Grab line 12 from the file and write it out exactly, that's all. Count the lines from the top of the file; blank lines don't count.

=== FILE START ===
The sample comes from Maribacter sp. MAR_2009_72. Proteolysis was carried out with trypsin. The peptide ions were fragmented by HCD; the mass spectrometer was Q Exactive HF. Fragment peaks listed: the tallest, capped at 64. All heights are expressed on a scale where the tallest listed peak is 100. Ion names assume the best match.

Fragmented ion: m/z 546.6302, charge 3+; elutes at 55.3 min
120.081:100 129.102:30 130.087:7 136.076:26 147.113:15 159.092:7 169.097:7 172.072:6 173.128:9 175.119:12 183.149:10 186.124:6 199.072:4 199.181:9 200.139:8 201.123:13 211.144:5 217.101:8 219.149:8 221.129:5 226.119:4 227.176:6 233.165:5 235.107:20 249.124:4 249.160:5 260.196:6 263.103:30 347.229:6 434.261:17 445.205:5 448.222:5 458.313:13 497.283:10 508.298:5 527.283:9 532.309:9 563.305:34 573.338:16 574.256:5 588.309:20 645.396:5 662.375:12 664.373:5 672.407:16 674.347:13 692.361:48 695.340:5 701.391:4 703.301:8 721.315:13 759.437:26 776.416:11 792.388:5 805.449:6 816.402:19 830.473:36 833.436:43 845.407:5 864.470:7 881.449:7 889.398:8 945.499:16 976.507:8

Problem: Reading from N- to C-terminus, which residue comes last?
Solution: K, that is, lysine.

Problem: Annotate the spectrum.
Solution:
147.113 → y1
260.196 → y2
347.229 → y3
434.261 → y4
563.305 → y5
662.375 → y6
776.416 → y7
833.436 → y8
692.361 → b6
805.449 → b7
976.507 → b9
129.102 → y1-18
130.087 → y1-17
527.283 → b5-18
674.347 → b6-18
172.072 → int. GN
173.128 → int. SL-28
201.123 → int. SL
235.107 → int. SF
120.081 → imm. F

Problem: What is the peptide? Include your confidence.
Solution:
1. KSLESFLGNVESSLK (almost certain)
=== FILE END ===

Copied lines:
563.305 → y5